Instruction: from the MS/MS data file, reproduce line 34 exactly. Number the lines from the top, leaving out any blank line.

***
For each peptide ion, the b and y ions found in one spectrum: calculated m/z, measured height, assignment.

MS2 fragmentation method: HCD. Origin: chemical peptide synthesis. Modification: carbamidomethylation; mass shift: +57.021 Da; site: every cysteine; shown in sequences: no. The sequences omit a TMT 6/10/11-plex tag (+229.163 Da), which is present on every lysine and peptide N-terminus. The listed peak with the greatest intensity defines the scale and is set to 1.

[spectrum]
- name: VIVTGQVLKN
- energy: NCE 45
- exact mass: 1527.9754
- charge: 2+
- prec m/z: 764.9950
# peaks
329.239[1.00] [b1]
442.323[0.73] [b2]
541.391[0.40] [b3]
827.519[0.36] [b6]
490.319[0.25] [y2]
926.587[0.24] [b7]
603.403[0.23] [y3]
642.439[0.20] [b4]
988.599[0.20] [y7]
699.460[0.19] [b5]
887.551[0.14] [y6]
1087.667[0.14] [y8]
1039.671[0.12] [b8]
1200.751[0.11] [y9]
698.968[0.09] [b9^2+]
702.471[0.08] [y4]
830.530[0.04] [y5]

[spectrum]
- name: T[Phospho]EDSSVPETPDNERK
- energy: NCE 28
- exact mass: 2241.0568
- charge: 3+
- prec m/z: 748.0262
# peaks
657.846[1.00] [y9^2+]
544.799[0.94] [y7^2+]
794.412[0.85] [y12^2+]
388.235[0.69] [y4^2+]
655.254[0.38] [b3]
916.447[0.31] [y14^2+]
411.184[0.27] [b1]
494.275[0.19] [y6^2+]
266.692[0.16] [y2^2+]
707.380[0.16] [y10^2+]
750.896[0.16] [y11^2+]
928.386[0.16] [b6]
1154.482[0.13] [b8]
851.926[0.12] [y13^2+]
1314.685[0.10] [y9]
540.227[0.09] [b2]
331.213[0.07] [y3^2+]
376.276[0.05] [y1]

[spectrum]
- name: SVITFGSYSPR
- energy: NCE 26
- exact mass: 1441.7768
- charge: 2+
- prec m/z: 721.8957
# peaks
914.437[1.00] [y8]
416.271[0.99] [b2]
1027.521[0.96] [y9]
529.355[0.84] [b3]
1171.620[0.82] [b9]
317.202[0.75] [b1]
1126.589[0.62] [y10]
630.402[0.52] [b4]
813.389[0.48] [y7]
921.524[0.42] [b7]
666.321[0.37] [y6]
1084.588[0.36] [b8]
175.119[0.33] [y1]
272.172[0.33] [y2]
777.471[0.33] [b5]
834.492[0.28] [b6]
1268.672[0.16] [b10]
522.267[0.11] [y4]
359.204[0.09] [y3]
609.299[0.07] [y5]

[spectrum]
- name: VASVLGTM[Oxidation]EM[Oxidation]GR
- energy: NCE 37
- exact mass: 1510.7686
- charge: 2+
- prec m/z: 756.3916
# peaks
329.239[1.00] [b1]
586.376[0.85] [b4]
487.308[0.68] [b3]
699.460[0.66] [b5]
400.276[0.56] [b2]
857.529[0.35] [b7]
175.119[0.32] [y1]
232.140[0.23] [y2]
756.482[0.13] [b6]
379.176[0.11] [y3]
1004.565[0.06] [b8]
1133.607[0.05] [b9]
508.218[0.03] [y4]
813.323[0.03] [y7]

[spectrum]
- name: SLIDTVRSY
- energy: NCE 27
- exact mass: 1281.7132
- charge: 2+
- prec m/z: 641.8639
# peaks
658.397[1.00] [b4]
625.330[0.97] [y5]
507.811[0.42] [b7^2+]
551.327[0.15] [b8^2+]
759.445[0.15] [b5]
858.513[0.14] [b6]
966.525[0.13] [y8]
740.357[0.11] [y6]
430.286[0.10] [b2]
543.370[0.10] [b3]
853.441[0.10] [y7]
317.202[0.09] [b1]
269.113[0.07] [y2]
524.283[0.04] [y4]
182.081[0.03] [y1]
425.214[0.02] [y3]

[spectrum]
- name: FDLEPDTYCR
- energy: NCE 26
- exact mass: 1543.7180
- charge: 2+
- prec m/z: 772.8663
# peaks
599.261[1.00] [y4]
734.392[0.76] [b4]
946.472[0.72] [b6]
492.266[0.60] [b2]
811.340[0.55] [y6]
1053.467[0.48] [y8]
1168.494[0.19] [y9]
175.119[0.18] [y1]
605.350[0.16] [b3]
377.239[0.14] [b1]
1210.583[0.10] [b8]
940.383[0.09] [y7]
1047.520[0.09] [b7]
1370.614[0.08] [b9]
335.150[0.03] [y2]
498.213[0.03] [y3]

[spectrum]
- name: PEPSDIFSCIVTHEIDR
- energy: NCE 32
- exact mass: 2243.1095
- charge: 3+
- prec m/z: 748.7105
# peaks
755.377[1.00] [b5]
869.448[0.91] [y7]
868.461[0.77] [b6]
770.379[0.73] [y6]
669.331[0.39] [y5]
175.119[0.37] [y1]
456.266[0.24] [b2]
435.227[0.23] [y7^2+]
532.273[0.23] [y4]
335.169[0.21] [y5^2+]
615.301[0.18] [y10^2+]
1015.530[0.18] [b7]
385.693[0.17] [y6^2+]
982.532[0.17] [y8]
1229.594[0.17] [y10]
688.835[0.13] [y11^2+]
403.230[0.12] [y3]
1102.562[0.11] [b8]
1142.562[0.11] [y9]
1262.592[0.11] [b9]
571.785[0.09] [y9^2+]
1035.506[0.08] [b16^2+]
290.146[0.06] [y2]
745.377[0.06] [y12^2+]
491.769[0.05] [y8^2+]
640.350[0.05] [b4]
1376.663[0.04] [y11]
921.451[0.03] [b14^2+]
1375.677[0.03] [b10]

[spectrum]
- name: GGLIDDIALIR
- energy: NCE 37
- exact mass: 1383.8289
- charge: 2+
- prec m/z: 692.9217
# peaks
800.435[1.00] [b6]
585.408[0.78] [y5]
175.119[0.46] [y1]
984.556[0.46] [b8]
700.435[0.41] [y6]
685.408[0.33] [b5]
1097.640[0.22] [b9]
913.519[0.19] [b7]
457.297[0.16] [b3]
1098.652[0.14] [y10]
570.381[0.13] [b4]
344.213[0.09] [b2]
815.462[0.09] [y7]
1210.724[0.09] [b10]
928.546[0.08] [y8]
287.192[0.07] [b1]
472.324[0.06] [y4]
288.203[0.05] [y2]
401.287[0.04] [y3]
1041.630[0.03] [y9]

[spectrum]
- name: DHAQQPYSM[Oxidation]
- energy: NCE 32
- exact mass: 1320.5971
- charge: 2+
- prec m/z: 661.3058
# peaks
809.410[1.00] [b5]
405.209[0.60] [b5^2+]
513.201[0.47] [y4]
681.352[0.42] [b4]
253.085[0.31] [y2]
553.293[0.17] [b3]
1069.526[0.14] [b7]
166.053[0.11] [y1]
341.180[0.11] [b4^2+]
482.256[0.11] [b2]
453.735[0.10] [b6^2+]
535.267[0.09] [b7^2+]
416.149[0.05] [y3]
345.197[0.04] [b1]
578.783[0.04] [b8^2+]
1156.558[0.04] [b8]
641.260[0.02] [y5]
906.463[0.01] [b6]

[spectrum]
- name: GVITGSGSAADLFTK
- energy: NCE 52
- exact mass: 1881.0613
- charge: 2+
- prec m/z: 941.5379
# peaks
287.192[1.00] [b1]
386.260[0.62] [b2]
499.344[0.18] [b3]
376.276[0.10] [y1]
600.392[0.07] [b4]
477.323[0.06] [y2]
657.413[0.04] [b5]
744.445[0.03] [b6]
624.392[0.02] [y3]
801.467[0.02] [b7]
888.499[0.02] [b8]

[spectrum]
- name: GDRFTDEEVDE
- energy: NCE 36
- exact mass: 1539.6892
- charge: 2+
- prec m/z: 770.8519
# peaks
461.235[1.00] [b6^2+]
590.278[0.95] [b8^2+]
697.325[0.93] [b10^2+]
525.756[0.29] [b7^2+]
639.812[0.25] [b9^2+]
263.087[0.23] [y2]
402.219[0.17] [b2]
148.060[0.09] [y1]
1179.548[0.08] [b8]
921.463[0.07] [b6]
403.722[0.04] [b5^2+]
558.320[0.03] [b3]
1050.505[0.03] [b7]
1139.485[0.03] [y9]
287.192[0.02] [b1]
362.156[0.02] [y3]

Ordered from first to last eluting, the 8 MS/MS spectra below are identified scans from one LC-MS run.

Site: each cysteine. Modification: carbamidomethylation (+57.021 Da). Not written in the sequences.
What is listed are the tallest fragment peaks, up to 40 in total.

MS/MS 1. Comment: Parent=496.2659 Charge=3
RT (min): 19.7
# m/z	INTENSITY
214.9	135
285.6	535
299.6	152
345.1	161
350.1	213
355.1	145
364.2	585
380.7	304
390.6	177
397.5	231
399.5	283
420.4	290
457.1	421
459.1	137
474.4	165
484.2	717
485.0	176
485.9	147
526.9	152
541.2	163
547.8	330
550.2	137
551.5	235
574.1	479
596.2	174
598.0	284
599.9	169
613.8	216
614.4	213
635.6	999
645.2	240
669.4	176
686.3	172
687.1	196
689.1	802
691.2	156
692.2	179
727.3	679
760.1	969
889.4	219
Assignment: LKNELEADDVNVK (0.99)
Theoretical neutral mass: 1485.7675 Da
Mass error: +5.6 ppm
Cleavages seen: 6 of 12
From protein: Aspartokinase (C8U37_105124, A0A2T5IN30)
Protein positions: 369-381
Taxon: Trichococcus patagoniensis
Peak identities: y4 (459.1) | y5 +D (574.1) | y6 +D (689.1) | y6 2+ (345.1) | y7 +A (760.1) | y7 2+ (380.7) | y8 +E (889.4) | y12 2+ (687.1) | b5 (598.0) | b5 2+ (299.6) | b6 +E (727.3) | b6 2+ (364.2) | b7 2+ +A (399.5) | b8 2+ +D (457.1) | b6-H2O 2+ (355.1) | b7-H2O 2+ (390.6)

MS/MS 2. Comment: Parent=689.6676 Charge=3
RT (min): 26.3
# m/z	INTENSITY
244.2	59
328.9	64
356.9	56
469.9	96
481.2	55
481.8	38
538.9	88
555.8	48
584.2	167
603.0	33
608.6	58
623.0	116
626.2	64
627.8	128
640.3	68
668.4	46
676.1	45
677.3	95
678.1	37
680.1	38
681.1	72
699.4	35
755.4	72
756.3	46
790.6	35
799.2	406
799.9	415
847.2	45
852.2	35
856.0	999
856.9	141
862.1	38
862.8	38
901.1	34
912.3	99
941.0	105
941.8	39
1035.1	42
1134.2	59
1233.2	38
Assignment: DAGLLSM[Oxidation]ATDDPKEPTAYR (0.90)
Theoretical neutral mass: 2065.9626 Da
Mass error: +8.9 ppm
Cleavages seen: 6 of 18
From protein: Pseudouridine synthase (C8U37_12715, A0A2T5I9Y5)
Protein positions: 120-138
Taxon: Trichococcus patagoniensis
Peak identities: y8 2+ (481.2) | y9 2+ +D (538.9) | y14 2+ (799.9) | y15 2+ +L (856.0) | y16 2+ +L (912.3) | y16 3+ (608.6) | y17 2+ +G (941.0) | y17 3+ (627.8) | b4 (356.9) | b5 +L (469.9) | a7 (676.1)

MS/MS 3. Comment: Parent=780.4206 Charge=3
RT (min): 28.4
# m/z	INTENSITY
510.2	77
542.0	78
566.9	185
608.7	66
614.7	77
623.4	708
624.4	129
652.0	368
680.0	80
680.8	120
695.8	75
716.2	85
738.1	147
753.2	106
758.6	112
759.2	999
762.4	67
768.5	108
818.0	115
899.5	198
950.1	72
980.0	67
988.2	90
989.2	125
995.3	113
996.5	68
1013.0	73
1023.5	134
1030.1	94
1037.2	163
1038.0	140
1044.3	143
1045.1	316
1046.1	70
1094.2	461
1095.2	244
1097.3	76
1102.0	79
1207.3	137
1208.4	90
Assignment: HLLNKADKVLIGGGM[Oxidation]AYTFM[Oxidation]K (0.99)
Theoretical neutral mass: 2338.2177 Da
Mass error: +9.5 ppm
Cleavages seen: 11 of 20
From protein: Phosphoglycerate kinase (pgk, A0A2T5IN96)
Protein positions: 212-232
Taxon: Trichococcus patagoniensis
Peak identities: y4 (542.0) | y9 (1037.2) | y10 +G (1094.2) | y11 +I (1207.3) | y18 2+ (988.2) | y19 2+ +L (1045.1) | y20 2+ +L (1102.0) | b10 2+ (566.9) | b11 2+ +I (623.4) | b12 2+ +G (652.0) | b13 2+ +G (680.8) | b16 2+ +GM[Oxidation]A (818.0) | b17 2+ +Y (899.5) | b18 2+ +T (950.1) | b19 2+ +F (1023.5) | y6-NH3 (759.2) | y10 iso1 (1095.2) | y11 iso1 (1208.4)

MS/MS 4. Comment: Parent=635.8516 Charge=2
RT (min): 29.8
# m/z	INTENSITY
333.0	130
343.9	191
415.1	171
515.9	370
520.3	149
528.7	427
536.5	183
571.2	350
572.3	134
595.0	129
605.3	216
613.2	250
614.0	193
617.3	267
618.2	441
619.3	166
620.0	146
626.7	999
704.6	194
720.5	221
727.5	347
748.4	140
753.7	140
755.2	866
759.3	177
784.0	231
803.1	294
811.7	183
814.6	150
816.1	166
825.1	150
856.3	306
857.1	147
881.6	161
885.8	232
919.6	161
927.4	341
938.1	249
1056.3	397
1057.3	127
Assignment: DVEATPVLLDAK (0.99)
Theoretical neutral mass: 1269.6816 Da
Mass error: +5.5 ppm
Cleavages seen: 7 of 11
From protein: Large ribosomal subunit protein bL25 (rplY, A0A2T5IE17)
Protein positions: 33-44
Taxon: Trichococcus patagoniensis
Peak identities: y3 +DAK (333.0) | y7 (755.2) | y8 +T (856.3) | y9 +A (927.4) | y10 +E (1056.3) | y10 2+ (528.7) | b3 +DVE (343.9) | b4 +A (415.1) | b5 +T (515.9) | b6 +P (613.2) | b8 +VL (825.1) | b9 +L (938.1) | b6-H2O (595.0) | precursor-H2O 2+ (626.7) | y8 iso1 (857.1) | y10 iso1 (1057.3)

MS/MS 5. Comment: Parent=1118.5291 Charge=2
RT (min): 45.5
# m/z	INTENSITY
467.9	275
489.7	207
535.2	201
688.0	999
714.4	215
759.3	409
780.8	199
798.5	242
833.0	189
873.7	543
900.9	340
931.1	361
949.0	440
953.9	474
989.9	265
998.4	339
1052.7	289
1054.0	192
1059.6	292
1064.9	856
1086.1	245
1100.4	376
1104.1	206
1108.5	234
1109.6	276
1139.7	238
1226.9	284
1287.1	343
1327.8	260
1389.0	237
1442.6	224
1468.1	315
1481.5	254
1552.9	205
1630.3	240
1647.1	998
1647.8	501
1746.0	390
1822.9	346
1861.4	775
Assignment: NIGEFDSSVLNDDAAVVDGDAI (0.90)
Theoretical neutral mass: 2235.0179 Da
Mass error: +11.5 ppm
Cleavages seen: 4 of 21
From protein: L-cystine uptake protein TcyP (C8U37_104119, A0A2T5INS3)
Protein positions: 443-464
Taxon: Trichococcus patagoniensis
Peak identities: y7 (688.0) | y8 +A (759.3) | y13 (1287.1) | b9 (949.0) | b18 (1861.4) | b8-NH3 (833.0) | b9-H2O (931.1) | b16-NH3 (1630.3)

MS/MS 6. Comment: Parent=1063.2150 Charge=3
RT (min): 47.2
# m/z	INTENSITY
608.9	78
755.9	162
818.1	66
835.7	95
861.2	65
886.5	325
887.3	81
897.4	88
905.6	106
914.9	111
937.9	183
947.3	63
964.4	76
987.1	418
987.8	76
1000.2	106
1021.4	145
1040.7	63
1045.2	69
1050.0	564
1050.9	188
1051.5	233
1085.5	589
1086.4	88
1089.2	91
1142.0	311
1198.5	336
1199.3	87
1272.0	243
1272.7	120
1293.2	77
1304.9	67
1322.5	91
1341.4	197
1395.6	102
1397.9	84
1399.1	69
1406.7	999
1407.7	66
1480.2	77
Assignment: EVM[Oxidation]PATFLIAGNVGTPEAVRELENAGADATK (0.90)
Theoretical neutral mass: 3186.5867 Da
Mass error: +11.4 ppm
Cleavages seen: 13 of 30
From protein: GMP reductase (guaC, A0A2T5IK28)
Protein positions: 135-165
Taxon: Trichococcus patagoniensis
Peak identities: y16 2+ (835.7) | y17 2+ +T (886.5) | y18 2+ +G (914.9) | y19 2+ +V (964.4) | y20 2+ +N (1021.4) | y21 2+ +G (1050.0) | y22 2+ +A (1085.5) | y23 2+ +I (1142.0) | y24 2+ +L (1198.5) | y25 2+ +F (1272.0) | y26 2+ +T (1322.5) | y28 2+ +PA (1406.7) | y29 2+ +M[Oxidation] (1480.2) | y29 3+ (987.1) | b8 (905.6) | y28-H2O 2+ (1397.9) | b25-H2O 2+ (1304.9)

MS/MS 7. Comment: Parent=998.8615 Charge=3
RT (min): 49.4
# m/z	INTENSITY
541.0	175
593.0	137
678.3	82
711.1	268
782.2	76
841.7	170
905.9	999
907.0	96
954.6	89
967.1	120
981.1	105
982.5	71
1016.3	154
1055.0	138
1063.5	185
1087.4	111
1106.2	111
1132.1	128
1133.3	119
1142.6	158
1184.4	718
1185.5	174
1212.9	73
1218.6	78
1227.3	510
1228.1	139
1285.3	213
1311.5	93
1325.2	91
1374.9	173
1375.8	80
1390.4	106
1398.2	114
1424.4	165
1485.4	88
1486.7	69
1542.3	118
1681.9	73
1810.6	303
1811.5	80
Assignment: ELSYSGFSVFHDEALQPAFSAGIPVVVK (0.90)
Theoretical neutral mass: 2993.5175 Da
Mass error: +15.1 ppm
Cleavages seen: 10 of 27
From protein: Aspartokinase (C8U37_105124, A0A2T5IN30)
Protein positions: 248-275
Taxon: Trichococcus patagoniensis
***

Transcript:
657.846[1.00] [y9^2+]